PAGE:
Asked to think of a 'typical Kiwi farmer' and your mind might stray to a Fred Dagg or a Wal Footrot, but a new book has captured the diversity of those making a living off the land. The Kiwi Farmers Guide to Life: Rural Tales from the Heartland has been written by agricultural journalist Tim Fulton. It includes 25 stories of those in the agriculture, mostly farmers or farming families - but also agribusiness entrepreneurs and scientists. The book doesn't shy away from examining farming's modern-day challenges - such as waterway pollution, or its historical problems - including discrimination against migrants. From Fieldays, Fulton told Kathyrn Ryan no one had ever told him, in his twenty years of writing on the sector, that he could just go out and talk to whoever he wanted. The opportunity to write the book he says was "like a journalist's dream". Ten years ago, Fulton says he would have been fearful agriculture would become heavily corporatised, but family farmers have adapted and have reinvented themselves. He comes from a farming background and his parents own a dairy farm, which they bought after selling their sheep and crop farm in 2000. Gurnek Bindra is one of the farmers profiled in the book. Bindra – who runs a dairy farm in Waikato – says as a fourth generation New Zealander, everyone who came before him did market gardening, scrub cutting and dairy farming. “My great-grandfather came to New Zealand in 1920 he...ended up doing market gardening in Pukekohe, Counties Manukau there. Then my grandfather came in 1950 by himself and he cut a lot of scrub down in the King Country and worked on sheep farms and what-not then went back to India and got married and brought his wife and three boys over in the late 50s and carried on from there.” His grandfather ended up purchasing market garden blocks on the Bombay Hills and it’s still owned by the family today. In the early 70s, with an ambition to keep growing, he purchased the farm Bindra is still farming. “We’ve always had the opportunity to pursue our own ambitions, you know everyone’s got their own personalities and ideas of how life should be and we’ve never been held back to say look we have to work the farm.” Bindra always loved the farm and has always lived there, even while studying. “You can take the boy out of the farm, but you can’t take the farm out of the boy.” With qualifications in architectural drafting, Bindra says he studied because he wanted to bring that knowledge back home to the farm. His wife has a background in banana farming and helps to run the family farm too. With young three kids, he says hopefully his they will take over one day. “They all love to go out with granddad on the farm.”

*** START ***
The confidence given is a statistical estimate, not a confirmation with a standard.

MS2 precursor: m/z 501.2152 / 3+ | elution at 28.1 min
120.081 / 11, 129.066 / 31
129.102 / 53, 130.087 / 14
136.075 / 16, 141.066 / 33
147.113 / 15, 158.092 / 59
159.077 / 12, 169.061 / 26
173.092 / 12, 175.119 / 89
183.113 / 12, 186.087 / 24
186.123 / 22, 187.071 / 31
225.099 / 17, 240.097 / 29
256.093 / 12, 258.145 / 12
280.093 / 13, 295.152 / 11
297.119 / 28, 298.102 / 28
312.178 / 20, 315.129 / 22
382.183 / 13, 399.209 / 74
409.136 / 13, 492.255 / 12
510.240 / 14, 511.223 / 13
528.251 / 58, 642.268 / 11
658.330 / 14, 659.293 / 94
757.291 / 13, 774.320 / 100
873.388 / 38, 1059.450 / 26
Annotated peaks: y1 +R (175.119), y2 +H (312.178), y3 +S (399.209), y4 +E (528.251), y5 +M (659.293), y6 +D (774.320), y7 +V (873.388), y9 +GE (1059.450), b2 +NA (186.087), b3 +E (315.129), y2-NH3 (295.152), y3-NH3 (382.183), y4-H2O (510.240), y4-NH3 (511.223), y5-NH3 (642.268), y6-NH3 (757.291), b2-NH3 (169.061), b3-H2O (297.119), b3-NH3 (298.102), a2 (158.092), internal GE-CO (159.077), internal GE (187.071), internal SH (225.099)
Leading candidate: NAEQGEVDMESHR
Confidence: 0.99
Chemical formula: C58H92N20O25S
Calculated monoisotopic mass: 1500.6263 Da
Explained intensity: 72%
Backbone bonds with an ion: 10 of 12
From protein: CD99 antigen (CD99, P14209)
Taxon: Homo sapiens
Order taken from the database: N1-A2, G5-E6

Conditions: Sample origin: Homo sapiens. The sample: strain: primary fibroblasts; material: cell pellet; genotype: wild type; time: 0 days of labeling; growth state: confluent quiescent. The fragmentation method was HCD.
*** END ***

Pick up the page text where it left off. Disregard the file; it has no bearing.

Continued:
New book challenges Kiwi farming stereotypes
0:00 / 13:18
Science and environment

Investigation launched into plastic beads at Tairua Beach

An investigation has been launched into whether mysterious plastic beads that have appeared scattered across Tairua Beach could be from the wreck of the Rena, which sank almost 10 years ago. It follows a big community effort over the weekend to clean up the small plastic balls, which have also been found in the stomach of fish caught in the area. If they're found to have come from the Rena, it will unlock funds set aside to deal with the disaster and a cleanup will need to be organised by the managers of the wreck. But as Ella Stewart reports, it's not clear whether pockets of Rena debris remain buried beneath the sand, at risk of being dislodged in future storms.

Investigation launched into plastic beads at Tairua Beach
0:00 / 7:01